A major Hollywood studio plans a comedy film mocking a prominent world leader and featuring a pair of comedians involved in an assassination plot. A foreign nation, outraged over the director’s artistic sensibilities, uses his image in its own propaganda, citing him and his work as the epitome of a culture that must be annihilated. A high-profile critic in the most prestigious newspaper in the country pans the film as tasteless and unfunny. Even some of the film’s production staff begins to second guess their director, wondering if by making light of a real evil, they are making it easier for Americans to not take it seriously.
The year was 1942; the film was To Be or Not to Be.
When Ernst Lubitsch’s comedy began filming, America was still on the sidelines of World War II. By the time the film opened, the nation had been attacked on its own soil by one foreign power and had committed itself to opposing the spread of fascism.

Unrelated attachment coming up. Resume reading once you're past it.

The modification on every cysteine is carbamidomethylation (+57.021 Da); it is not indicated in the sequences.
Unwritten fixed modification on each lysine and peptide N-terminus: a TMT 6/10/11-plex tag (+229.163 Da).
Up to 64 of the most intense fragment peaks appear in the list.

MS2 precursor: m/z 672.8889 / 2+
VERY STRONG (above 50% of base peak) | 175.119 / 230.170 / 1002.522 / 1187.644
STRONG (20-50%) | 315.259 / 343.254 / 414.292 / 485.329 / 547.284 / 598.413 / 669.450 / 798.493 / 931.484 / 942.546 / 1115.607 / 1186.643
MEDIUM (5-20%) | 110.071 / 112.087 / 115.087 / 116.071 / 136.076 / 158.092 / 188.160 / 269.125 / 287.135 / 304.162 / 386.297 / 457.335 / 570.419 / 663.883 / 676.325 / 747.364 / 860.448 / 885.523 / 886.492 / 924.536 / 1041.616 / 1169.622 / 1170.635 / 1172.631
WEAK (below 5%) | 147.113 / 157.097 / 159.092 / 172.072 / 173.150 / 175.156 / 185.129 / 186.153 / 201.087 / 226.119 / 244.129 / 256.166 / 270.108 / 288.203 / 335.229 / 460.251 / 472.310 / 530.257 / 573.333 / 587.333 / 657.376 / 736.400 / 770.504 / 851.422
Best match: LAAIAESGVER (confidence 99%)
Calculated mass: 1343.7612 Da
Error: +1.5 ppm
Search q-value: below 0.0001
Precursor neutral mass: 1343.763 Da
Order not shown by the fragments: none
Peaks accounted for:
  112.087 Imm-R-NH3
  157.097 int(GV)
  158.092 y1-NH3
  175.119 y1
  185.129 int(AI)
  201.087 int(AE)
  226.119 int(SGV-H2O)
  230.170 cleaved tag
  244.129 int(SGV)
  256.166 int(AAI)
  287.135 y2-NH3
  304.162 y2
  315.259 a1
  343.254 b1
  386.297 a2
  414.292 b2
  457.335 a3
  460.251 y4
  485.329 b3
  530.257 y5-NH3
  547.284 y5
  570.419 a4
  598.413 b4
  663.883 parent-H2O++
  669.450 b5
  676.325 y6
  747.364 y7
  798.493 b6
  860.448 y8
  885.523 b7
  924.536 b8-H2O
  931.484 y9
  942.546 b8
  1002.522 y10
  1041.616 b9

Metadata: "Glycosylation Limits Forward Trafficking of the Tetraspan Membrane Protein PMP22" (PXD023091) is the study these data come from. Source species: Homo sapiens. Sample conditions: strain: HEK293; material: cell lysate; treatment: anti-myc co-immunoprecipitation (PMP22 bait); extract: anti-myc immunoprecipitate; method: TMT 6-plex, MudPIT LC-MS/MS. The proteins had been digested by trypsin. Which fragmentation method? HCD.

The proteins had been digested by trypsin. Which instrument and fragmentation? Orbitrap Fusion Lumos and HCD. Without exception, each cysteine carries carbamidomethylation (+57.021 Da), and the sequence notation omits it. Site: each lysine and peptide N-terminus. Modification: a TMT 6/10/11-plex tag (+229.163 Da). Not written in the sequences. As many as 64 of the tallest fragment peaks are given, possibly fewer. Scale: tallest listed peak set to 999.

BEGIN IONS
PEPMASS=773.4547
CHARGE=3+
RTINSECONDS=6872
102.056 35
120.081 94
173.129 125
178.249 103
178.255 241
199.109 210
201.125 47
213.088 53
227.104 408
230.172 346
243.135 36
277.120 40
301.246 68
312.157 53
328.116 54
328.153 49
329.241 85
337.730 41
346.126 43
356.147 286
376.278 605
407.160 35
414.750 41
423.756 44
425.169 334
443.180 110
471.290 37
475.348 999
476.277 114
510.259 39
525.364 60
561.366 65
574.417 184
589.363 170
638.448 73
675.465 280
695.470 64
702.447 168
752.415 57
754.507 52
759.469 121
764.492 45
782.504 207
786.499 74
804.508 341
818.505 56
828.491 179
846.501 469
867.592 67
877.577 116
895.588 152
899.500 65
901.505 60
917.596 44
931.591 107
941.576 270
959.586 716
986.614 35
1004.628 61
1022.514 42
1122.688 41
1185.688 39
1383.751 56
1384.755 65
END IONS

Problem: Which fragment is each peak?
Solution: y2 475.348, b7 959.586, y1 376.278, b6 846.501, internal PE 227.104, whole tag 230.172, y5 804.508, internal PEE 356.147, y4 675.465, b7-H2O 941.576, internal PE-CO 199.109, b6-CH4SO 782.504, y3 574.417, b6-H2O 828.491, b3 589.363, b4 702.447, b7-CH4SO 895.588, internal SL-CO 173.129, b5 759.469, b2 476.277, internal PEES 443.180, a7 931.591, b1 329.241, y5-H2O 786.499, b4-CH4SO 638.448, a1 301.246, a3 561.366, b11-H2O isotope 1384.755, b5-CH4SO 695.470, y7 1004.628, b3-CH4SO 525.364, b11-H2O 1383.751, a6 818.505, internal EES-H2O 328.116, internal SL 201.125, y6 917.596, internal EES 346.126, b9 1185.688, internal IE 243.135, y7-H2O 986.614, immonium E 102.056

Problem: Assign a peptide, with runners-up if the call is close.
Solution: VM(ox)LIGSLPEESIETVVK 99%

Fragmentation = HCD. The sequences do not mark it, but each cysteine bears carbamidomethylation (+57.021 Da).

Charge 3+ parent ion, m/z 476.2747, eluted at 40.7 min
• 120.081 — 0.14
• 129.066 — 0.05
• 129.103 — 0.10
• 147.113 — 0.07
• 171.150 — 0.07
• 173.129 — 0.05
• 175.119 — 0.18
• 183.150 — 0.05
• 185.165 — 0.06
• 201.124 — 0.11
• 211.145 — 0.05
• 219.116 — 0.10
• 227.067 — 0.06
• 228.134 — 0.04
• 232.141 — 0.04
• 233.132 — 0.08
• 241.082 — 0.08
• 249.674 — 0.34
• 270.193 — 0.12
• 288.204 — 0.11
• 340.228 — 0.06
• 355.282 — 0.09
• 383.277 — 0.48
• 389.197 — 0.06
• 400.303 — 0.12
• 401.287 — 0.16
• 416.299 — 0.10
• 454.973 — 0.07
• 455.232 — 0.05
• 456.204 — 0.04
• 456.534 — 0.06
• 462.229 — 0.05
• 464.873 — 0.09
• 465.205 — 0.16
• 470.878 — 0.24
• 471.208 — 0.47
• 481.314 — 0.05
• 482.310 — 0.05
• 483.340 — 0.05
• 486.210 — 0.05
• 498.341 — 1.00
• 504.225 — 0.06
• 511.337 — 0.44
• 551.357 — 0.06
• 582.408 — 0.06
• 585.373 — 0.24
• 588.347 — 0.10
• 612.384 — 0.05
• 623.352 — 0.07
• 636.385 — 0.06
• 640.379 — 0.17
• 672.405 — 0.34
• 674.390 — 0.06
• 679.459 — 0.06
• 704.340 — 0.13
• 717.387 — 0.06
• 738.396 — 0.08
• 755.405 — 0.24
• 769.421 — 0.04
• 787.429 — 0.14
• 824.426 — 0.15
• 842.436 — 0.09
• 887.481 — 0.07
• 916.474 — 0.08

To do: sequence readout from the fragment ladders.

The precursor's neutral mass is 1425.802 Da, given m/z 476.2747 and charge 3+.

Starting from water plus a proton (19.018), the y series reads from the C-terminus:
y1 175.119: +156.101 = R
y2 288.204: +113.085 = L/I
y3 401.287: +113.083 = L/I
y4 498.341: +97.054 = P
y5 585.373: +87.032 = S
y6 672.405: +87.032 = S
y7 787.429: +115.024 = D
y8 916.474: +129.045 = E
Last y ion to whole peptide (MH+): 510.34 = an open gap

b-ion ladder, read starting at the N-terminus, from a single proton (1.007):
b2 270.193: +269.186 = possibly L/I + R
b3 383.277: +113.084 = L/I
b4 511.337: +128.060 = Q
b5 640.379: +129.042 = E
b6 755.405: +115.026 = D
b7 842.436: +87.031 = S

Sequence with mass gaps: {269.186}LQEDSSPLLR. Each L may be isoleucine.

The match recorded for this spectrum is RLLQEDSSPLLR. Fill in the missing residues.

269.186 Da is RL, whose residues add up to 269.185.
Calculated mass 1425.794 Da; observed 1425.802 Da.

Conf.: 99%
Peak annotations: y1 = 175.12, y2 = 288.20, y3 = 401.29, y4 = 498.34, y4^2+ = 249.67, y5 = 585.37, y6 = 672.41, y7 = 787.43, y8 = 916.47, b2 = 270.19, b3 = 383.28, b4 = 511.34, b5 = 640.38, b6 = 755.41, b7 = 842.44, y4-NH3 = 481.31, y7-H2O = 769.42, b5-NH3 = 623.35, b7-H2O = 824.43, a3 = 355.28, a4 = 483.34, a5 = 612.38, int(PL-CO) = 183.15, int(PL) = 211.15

Yet To Be or Not to Be was not a typical wartime propaganda film. Its characters were not, for the most part, soldiers engaged in formal combat against the Nazis. Members of the acting troupe at the center of the film were Polish, and as the film opens they are rehearsing their own political satire: Gestapo. That play, complete with a Hitler look-alike who prompts audience guffaws by entering a room and solemnly barking “Heil Myself!” never does get to open. The German army overruns Warsaw and shows an unsurprising lack of humor about being mocked in the public square.
Through a set of comedic circumstances, the “great, great Polish actor, Joseph Tura” (perhaps you’ve heard of him?) and his wife, Maria, find out that Professor Siletsky is collaborating ...1